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Jewish World Review Dec. 5, 2003 / 10 Kislev, 5764

Betsy Hart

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Consumer Reports

Fairy-tale oppression? | Apparently, some people just don't believe in "happily ever after."

Two researchers, sociologists Liz Grauerholz of Purdue University and Lori Baker-Sperry of Western Illinois University, teamed up to review fairly tales and the impact they have on kids. Their findings? It's not a pretty picture.

"Fairy tales, which are still read by millions of American children, say it pays to be pretty," Grauerholz told the "AScribe" newswire. "It's important to understand the messages our children receive about traditional gender roles, especially during a time when women are encouraged to be independent and rely on their brains rather than beauty."

The researchers looked at almost 170 traditional fairy tales. They found that the five that have been reproduced the most in the 20th century are "Cinderella," "Snow White," "Sleeping Beauty," "Little Red Riding Hood" and "Hansel and Gretel."

The problem? These fairy tales are filled with stereotypes, like "beautiful = good," which are loathsome to the researchers. In other words, beware — these stories will turn your sons into chauvinists, and your girls into anorexics.

As Grauerholz said, "This continued emphasis on beauty is a way society controls girls and women. Women adopt behaviors that reflect and reinforce their relative powerlessness, which can lead to limiting a woman's personal freedom, power and control." Huh?

Grauerholz suggests you change them if you read them to your young kids. Make Cinderella a man, for instance.

Double huh?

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The full report on the study is in the current journal Gender and Society.

Before we assume these gals are women who just didn't get invited to their senior proms, I think at least on one point they are not so full of bunk.

But first, here's where they are wrong. Cinderella, Snow White, and Sleeping Beauty were not good because they were beautiful, they were beautiful because they were good. Their outer beauty reflected what was true about their hearts. They were kind, trusting, generous, and loving.

Ah, so why should we think that goodness is reflected in physical beauty? Couldn't these ladies be good on the inside, but still look like the princess-turned-ogre in the animated movie, "Shrek?" Well sure. But that awful looking princess would have looked a lot worse if she hadn't had a good heart.

Think about it. We all know wonderful people who are not particularly physically attractive. But, over time, doesn't the fact that we like them so much increase to us their physical attractiveness? In contrast, we know physically beautiful people who are personally or morally unappealing. Over time, doesn't this greatly dull their physical luster?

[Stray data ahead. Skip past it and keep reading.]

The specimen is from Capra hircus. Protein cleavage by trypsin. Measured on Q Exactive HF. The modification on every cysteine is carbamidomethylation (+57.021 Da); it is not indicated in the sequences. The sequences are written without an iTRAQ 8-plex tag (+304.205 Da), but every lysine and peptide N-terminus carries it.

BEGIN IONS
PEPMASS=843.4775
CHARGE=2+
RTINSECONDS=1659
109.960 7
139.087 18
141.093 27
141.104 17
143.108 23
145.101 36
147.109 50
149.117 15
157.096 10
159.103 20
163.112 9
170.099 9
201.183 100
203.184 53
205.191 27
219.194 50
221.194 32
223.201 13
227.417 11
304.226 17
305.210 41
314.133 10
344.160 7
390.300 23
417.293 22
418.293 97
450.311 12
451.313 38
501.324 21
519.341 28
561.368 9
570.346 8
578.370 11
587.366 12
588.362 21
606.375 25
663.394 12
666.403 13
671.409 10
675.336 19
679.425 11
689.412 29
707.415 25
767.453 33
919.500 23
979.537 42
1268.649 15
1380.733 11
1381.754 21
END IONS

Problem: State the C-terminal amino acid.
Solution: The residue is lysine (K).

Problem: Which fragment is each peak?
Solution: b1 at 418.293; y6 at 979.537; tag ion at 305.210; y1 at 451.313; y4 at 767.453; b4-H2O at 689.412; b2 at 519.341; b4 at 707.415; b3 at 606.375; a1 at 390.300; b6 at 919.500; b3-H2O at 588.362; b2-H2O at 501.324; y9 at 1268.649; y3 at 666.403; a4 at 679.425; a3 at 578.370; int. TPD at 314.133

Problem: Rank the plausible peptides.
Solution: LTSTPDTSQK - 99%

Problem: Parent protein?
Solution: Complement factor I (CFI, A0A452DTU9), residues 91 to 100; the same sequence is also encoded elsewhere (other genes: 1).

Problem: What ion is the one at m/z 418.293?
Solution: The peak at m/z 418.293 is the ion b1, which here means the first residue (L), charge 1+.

In any event, in our culture we have a strange love/hate relationship with beauty. We either seek it to the exclusion of all else or we despise it as somehow unworthy. But there's a reason the Apostle Paul wrote thousands of years ago, "Finally, brothers, whatever is true, whatever is noble, whatever is right, whatever is pure, whatever is lovely, whatever is admirable — if anything is excellent or praiseworthy — think about these things". (Philippians 4:8, NIV)

Symmetry, lack of imperfection, smoothness (why do we iron our clothes, after all?) are a delight to the eye. What is wrong with that obvious truth? Yes, these also signify youth, which may be overvalued in our culture. But the vigor of youth is also a wonderful thing — we ought not decide we hate it just because we no longer have it.

This is the issue then: When it comes to youth and beauty, it seems to me we should appreciate the loveliness of these things, and the G-d who created them, whether or not we possess them ourselves.

Instead, in our culture we either worship these things as an end in themselves, or despise, resent or even fear them.

And so we have this strange situation where age-old fairy tales are now seen as a threat to our children and our daughters' "personal freedom, power and control," because of their presentation of youthful characters, particularly beautiful young women. That's a shame.

So then, where might these researchers actually have a point? Not on the question of beauty, but in the fact that the beauties in these tales tend to be acted upon, more than they are actors in their own fates. (Not a surprise, considering when they were written.)

My daughters like fairy tales — sort of — but they just think the beauties are, well, kind of boring. That seems to me to be the right "take." It's certainly a lot better than living in fear of every pretty face one meets.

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JWR contributor Betsy Hart, a frequent commentator on CNN and the Fox News Channel, can be reached by clicking here.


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